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Mariusz Janiszewski earns his money in advertising, but once a year the Polish photographer travels to the Philippine capital of Manila, to work on his own reportages. He does not seek out distress, hardship or adverse conditions, but rather the love of life people have despite their circumstances.

Every year you travel to Manila for your reportages; you seem to be inspired by the tension between the misery, on the one hand, and a defiant joie de vivre, on the other. Do you still find enough subject matter in Philippine cities?

I don’t limit myself to Manila; I also visit other regions of the Philippines, and I’m always sure to find interesting subjects. Of course, the most relevant theme in that part of the world is the incredible openness and joie de vivre of the people there – so I believe that my Philippine adventure is far from over. But, at the same time, I’m thinking of other places and themes.

The project presented here deals with life as it unfolds in the staircases of an apartment block. Can you explain briefly why life takes places in the stairways rather than in the apartments or in public spaces? The stairways are obviously something in between the two.

Manila is a very densely populated city. The average number of inhabitants is over forty thousand per square kilometer. Consequently, there’s little room for private space. So the result is that everyday life moves into public spaces out of necessity, like on the streets or in the stairwells, because, in addition, the apartments are usually much too small for the large families.

In your photos, each individual floor in the staircases appear like a different stage, even though each floor is similar. Was that what appealed to you about this project?

When I visited the apartment blocks at Barangay 128, I noticed in particular the diversity of the scenes found on each different floor. My curiosity grew with every floor, and every time it was a surprise. So there was this diversity in places which, in fact, had the same structure. I wanted to document it by choosing a fixed picture format that was analogous to the uniformity of the location. Because I usually work in landscape format, but the situation was so different this time, I decided to use an alternative format; so I deliberately chose portrait format, because from the compositional aspect it really suited the locations, and because I otherwise rarely use it for documentary pictures.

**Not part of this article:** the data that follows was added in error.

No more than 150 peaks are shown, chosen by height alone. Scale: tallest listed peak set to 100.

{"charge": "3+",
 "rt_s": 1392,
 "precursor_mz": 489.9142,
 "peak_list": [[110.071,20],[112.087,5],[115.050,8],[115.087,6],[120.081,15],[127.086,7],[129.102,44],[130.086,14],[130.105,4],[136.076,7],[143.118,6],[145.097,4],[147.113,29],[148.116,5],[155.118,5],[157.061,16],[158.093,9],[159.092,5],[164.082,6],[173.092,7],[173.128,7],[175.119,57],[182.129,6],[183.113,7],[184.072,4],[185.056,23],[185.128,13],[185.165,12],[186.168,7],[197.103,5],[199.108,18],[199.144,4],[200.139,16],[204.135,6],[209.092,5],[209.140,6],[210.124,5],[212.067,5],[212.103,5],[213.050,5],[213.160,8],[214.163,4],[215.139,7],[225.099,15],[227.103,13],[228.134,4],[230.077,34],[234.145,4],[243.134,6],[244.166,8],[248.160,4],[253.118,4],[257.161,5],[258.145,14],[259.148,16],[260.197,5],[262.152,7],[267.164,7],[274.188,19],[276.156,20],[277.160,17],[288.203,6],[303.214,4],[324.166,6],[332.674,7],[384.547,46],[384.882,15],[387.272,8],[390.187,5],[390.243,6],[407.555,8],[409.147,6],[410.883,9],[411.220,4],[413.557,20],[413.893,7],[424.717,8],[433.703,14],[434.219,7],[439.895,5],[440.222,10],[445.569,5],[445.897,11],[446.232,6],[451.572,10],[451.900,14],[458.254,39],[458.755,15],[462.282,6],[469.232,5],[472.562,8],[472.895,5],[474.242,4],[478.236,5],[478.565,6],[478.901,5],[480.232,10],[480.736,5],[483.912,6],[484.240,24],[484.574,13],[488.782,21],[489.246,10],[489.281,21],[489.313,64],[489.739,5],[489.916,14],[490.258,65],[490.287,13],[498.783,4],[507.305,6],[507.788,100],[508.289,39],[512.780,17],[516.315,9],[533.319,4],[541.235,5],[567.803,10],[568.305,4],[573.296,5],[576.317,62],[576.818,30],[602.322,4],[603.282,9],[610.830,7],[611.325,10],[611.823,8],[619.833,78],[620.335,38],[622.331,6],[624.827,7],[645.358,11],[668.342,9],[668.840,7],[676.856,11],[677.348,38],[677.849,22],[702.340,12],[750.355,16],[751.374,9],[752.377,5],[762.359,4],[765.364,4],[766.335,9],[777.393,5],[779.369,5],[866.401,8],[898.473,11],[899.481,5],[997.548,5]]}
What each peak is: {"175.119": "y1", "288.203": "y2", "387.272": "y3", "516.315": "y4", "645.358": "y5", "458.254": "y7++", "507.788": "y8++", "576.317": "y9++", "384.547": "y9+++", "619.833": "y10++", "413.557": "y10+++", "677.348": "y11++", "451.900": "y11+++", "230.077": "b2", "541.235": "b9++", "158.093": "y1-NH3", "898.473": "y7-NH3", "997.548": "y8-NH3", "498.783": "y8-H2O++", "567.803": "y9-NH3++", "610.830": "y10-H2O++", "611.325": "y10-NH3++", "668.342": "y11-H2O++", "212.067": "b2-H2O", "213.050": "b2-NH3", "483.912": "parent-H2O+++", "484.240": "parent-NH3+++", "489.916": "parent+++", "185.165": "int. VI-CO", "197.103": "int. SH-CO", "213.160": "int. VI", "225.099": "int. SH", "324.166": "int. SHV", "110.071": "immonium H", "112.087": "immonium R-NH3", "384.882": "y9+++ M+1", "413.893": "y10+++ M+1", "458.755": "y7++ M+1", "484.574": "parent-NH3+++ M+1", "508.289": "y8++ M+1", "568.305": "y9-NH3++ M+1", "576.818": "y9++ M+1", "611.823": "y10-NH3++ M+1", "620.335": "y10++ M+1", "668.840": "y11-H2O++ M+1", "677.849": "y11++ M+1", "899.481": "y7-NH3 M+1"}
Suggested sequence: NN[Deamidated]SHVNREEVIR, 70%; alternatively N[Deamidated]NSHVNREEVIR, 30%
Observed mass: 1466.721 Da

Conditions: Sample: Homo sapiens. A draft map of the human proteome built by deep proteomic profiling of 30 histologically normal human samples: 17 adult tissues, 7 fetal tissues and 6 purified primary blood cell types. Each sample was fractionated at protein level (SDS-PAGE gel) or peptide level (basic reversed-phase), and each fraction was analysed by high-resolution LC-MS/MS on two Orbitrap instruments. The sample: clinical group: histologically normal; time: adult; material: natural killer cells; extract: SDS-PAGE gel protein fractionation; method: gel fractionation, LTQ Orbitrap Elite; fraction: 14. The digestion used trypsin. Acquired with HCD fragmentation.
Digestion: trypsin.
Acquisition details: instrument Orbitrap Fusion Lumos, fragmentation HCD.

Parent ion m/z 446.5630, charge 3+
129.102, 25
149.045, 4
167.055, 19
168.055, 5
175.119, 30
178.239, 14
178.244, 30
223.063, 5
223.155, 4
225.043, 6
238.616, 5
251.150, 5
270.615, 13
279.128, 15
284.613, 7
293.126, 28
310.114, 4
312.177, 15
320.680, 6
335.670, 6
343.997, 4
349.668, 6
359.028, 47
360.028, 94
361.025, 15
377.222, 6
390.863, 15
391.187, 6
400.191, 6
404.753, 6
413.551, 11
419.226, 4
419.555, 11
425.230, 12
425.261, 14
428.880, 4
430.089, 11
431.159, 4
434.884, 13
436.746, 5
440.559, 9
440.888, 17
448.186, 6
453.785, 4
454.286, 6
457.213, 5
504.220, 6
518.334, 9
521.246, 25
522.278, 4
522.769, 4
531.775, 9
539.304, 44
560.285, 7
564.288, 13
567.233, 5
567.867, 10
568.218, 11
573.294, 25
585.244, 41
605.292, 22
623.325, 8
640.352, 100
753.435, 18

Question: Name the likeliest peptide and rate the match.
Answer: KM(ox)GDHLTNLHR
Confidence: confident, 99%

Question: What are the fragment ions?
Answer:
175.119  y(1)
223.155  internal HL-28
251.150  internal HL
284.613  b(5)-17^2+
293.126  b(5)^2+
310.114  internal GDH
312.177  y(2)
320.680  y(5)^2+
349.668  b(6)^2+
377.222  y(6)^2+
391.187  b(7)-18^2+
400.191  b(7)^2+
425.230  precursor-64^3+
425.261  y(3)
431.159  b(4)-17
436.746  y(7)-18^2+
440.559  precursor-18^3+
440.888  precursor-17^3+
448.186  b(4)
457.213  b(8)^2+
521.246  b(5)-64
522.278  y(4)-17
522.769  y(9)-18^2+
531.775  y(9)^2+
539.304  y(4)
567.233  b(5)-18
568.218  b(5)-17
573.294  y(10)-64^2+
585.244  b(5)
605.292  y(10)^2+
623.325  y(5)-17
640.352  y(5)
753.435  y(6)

In your reportages you usually photograph situations that emerge from movement. In this case it’s actually the contrary: you define the space to be photographed, and the situations then develop within that space. Was that the concept?

That’s true and it was a new experience for me – a very interesting one. In my other work the situation motif would allow me to spontaneously find a frame that suited the circumstances. This time I did it the other way round. I chose the frame first and let the situation develop within that frame, and then waited for the right moment. Yes, on this occasion, the compositional aspect came before the situational one.

The approach here is also interesting because the photography is documentary, yet by defining a set it somehow follows the principles of commercial photography. You are a commercial photographer who, once a year, becomes a reportage photographer doing the contrary to what he normally does. Is that the right way of putting it? Have these two worlds now come together or was this a singularity because the subject demanded it?

Yes, in truth they are two completely different worlds. As I’ve already mentioned, however, for this kind of work they can complement each other in quite an interesting way. In the case of documentary photography, there is always a certain emotional connection with whatever you are photographing, while, with commercial photography, composition and arrangement tend to be done more analytically and from a certain distance. In that case, every small detail plays a role in the build up. I hope that I managed to do a good job at combining the two approaches, and that, despite the compositional component in the pictures, the documentary aspect outweighs it. Of course, in the future I will continue to work as I have till now, but I will also keep my eyes open in case there are subjects where a combined approach is appropriate.

What do you photograph your reportages with and which equipment did you use for this subject?

Only a Leica M9 and Summilux-M 35mm.

Read the full article in LFI 6/2016.

Mariusz Janiszewski

Born in 1975 in Warsaw, where he works today as a commercial photographer. His passion is documentation and reportage, for which he has received a number of awards, including the Grand Press Photo 2013, 2014, 2015, as well as being a finalist in 2016, and the PX3 in 2015 and 2016.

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